When certain Malaysian politicians and double standards are inseparable

CIVIL servants who find themselves at the wrong side of the law in criminal proceedings, the law is clear in its requirement that they take a mandatory leave of absence until their court cases are over.

Should the proceedings end with a conviction, these civil servants will be dismissed from service. If the civil servants are acquitted of all charges, they will be allowed to assume work. The big question here is why similar rules are not applicable to politicians.

In other words, are they truly above the law?

Two political figures that come to mind are former prime minister Datuk Seri Najib Razak and current UMNO President Datuk Seri Ahmad Zahid Hamidi, who, despite their court cases, still hold important posts in the government.

Najib, 67, who was found guilty of seven charges involving criminal breach of trust (CBT), money laundering and abuse of power, was sentenced to 12 years’ jail and fined RM210 mil. Curiously, though, he is still eligible to carry out his duties as Pekan Member of Parliament until his appeal process is completed, said Dewan Rakyat Speaker Datuk Azhar Azizan Harun.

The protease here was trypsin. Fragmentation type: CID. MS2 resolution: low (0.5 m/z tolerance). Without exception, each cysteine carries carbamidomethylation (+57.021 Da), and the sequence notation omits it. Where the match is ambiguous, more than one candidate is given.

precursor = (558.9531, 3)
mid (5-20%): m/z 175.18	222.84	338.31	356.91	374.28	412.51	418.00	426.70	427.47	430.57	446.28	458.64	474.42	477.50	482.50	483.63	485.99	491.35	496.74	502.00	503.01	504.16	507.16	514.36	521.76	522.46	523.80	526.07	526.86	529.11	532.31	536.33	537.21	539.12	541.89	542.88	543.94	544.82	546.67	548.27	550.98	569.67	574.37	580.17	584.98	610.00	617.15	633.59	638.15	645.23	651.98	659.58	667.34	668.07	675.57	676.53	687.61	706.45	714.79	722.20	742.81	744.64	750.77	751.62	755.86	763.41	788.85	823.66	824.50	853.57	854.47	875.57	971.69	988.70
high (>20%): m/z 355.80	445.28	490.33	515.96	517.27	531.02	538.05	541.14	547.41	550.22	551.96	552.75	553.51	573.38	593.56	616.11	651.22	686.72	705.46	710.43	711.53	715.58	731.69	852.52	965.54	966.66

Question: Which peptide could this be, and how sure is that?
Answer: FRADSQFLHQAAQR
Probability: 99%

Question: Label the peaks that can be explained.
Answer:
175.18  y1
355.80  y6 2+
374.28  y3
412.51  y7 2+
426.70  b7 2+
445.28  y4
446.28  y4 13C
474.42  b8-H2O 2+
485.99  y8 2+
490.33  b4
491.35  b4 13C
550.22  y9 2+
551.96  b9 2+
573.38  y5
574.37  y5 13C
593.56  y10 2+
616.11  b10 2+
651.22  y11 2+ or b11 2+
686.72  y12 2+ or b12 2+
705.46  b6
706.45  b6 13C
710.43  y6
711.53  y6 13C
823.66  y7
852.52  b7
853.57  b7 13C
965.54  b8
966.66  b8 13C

Zahid, on the other hand, took a leave of absence in December 2018. To recap, the 68-year-old Bagan Datuk MP had then claimed trial to 45 charges involving CBT, money laundering and corruption. But six months after going on leave, he resumed his post as UMNO president, and by then, he was already facing 87 charges.

Should they even be allowed to compete in the next general elections? Wouldn’t it be better to take a leave of absence to focus on their pending court cases?

These politicians had pleaded not guilty to the charges brought against them, so wouldn’t they want to go all out to clear their names?

To quote Centre for a Better Tomorrow (CENBET) vice-president Datuk Simon Lim Seng Chai, “Taking leave is not an admission of guilt but to defend the sanctity of the state’s administration. It is an honourable thing to do.”

But then again, the adamance to cling to power is hardly unique to Malaysia, and is a common occurrence on both sides of the political divide. To these politicians, holding on to power is everything and can be, to some, a golden ticket to freedom from their legal woes. – Mar 2, 2021


Photo credit: Nikkei Asia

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